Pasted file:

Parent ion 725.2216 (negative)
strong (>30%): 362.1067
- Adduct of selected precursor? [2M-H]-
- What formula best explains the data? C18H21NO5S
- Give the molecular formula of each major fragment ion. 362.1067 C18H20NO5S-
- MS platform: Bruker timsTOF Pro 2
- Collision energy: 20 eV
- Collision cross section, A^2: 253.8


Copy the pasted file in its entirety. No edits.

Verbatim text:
Parent ion 725.2216 (negative)
strong (>30%): 362.1067
- Adduct of selected precursor? [2M-H]-
- What formula best explains the data? C18H21NO5S
- Give the molecular formula of each major fragment ion. 362.1067 C18H20NO5S-
- MS platform: Bruker timsTOF Pro 2
- Collision energy: 20 eV
- Collision cross section, A^2: 253.8